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    Food & Retail

Transparency and greenwashing in the food industry

Organizations that have the evidence to back their up eco-friendly claims can keep ahead of the curve and retain consumer confidence.

When an organization makes people believe they're doing more to protect the environment than is true, it's known as greenwashing. And, in the food and drink sector, greenwashing is rife.

For some organizations, greenwashing might relate to exaggerated or unsubstantiated claims about the 'green' credentials of their products. For others, packaging may be labelled as 'compostable', 'biodegradable' or 'ethically sourced' without any evidence to back it up. Another example might be announcing goals to reduce emissions without having a concrete plan to carry them out.

Organizations may want to make products appear more appealing to conscious consumers and may also be aiming to take action, but this lack of transparency and honesty over their green credentials is bringing lawsuits, prosecutions and consumer backlash. Ultimately, this could have a negative impact on climate change, rather than the positive one the world needs.

The extent of greenwashing in the sector

According to a large survey into greenwashing in the food and drink sector -carried out by Changing Markets- over 80% of all 53 claims found through their investigation were related to climate. More than half of those explicitly relied on offsetting, while the rest focused on reducing emissions in small, select parts of their supply chain, such as transport.

To address greenwashing in the industry, and make transparency the norm, organizations can look at reducing, rather than offsetting, emissions at source. The Changing Markets survey cites Provamel - an organic, plant-based company that sells non-dairy milks and yoghurts - as a great example of having a company sustainability statement that's better than most.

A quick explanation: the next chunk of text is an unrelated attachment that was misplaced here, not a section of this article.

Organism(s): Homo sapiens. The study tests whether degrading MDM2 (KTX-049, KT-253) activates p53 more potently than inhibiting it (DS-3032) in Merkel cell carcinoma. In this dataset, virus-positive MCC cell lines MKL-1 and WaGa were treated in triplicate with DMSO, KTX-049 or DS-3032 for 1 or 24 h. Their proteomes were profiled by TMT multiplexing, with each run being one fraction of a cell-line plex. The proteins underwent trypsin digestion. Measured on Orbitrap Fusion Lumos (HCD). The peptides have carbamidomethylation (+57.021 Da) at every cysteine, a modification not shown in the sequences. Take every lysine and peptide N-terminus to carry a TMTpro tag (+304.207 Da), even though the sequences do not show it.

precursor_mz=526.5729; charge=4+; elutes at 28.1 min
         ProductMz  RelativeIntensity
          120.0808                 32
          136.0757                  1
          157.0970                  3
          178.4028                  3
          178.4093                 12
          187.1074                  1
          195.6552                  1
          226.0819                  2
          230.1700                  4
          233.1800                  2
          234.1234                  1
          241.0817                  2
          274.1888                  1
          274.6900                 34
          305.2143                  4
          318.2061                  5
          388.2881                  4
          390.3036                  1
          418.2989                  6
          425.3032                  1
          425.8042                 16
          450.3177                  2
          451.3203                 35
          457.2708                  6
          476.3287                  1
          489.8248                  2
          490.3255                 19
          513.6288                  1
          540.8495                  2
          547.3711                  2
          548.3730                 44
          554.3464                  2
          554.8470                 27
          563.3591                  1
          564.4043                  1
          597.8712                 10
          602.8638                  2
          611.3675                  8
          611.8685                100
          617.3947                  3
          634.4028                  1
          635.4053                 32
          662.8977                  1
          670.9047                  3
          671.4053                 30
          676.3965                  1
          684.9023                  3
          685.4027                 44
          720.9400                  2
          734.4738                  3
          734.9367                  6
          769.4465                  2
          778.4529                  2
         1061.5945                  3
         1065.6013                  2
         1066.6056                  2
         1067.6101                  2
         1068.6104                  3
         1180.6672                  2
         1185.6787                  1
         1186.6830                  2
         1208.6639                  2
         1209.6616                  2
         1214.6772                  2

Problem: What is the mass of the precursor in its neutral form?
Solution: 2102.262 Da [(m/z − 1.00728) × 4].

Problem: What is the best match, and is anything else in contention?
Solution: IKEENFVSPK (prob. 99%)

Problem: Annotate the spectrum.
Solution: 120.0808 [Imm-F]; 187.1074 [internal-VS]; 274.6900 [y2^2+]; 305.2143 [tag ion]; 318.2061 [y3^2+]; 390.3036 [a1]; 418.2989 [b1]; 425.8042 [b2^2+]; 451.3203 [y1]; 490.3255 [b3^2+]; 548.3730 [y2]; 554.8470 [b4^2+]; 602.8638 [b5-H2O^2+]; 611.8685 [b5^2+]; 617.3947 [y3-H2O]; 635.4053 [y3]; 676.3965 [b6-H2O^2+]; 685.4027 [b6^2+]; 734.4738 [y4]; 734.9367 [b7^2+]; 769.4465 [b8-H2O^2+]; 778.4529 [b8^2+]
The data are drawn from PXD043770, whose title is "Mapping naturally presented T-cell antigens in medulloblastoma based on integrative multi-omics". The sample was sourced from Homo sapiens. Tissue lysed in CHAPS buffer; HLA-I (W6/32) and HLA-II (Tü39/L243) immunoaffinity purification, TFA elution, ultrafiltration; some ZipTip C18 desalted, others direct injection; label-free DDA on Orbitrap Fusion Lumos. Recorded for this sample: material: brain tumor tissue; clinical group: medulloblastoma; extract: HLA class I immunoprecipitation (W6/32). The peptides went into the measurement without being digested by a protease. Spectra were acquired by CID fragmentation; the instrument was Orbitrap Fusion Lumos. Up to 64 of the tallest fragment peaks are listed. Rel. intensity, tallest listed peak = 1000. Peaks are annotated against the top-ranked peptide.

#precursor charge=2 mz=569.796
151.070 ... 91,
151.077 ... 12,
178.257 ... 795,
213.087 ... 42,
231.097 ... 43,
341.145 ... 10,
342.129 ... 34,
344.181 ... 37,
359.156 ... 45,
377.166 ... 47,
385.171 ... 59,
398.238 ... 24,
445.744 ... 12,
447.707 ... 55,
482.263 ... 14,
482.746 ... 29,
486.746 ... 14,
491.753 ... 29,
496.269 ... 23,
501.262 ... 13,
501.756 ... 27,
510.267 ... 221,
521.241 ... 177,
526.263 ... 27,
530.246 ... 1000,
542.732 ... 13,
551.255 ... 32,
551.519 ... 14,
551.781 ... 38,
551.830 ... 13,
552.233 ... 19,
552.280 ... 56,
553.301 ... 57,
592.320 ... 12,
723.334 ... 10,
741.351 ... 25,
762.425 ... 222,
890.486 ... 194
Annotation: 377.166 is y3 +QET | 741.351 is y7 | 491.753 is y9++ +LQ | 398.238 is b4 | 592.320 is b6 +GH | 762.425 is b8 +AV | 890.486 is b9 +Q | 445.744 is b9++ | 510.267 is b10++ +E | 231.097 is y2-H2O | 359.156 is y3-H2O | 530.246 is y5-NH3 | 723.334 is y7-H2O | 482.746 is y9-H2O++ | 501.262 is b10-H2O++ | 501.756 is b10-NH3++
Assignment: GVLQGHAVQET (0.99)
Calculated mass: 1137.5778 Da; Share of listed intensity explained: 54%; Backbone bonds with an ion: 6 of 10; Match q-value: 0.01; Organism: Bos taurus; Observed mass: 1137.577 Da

The outlook for the future

Businesses making claims about environmental stewardship can expect to face closer scrutiny. An example of this increasing scrutiny is the uk competition and markets authority, which has already launched a probe into labelling on food products.

As global regulators crack down on greenwashing, organizations that have the evidence to back up claims they make will be well placed to stay ahead, retain consumer confidence and make a positive impact on the climate.

Three ways to swap greenwashing for genuine transparency

To promote transparency and avoid greenwashing, there are several things that your organization can focus on.

1. Cross-team collaboration
When leaders in food safety and quality work closely with marketing and pr teams, it can be easier to spot any claims made on labels or packaging and make sure there's evidence to back them up. Vague language like "eco-friendly", "sustainable" or "natural" can be misleading to consumers when presented without clear, transparent evidence.

Companies that substantiate green claims with the same processes they would use for food safety are taking a smart approach.

2. Trustworthy standards
From environmental risk management to reducing greenhouse gas (GHG) emissions throughout the supply chain, bsi offers a variety of certifications and standards. These provide independent verification and objective evidence that claims are accurate.

By partnering with a trusted third party, organizations will gain access to scientific studies and life-cycle assessments, providing the evidence and data they need for real transparency.

3. Showing the detail
When creating a strategy around environmental impact or net zero goals for 2030 or 2050, organizations that show transparency with detailed information on how those plans will be - executed who made their product, under what conditions and using what standards - will be well placed to avoid the risk of greenwashing.

Every organization has a responsibility to accelerate progress towards a sustainable world and have a positive impact on society.

With integrity, collaboration, the right standards, and evidence to back up action, there is the opportunity to make greenwashing a thing of the past.